Last night, an important new feature launched on Google Scholar: more than 80 years of US federal caselaw (including tax and bankruptcy courts) and over 50 years of state caselaw is now fully searchable online, for free at Google Scholar.
This project is the culmination of much work, led by a remarkable engineer at Google named Anurag Acharya. Shortly after I arrived at Google, I heard about a small group of people working to make legal information available through Google. Given my background, I was particularly interested to see if there was a role for me – and thanks to Google’s culture of encouraging employees finding 20% projects to contribute to, I was able to not only find a role but to dive in.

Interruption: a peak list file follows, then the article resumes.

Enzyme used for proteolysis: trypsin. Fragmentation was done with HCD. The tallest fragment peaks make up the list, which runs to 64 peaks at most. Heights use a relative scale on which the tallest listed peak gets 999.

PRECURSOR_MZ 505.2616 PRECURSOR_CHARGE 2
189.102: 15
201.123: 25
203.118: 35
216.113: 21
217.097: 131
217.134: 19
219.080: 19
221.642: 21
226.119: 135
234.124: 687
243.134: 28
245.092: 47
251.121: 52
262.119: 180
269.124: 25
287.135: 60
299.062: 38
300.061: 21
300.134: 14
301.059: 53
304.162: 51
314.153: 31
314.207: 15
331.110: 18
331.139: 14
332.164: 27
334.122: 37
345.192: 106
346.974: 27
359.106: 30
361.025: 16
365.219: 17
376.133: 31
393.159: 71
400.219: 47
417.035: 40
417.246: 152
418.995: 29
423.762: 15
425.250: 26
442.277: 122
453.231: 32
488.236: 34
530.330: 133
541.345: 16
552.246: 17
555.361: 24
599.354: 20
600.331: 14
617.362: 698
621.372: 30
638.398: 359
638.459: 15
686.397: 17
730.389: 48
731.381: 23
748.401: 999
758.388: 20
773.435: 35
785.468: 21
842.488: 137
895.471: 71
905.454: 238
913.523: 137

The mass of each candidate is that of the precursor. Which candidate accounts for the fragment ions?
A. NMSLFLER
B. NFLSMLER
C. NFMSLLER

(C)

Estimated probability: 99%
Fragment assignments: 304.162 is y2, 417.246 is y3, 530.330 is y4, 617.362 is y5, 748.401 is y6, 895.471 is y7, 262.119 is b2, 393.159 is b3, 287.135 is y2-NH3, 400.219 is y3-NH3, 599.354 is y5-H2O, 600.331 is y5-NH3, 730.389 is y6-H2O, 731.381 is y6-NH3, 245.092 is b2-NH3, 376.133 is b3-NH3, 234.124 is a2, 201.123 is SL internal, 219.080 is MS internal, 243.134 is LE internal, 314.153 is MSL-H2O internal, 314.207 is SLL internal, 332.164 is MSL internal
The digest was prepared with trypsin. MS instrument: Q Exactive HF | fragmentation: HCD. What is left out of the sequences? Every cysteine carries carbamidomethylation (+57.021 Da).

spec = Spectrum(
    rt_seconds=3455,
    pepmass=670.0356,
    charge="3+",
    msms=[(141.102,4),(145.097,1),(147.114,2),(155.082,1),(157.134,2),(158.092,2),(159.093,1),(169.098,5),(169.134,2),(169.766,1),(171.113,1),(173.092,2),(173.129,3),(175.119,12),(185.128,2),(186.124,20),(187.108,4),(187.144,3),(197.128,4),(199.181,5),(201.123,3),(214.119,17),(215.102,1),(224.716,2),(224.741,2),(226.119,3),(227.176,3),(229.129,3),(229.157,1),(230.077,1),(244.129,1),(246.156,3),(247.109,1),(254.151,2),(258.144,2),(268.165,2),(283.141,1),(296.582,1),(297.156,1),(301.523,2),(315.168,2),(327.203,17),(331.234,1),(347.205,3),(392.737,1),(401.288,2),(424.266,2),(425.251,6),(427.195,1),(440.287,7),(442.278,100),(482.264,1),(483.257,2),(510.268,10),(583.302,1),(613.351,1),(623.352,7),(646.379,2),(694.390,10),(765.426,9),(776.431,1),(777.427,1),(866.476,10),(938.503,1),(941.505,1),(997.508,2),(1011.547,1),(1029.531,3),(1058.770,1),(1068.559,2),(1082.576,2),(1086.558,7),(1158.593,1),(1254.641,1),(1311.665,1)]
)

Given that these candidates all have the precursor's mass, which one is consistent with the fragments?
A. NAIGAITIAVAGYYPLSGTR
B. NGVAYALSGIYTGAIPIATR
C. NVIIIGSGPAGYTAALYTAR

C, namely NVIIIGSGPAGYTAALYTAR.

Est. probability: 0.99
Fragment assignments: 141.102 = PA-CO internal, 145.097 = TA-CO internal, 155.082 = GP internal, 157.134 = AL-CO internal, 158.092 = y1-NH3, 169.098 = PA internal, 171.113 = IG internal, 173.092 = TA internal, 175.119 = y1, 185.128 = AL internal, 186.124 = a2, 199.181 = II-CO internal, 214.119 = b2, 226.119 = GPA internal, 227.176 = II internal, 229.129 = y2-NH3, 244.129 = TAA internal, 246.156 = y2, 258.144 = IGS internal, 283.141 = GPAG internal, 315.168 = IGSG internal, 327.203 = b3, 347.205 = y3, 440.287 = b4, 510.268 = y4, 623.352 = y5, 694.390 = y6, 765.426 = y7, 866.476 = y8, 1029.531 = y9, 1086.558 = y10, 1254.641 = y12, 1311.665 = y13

It’s been a thrill to be part of this project, but most importantly it’s exhilarating to know that for the first time, US citizens have the ability to search for – and read – the opinions that govern our society. Matt DeVries, a law school roommate, has a great overview of what this means for him as a lawyer here. Tim Stanley, a pioneer in this space who I first met when he built a search engine to index the articles published in the law journal I founded, said simply, “Thanks, Google!” and then did a good job evaluating what Scholar does (and doesn’t) do with the opinions. Rex Gradeless, a law student, pointed out that while this may be of interest for lawyers and law students, the real winner here is citizens who’ve historically not had comprehensive access to this information at all.
It probably goes without saying, but in case it’s not abundantly clear: working at a company that embraces projects like this is incredible. This was a labor of love for a number of co-workers (past and present), all of whom instinctively grasped why this is important and how connected it is to Google’s mission. I’m very proud to work at Google today.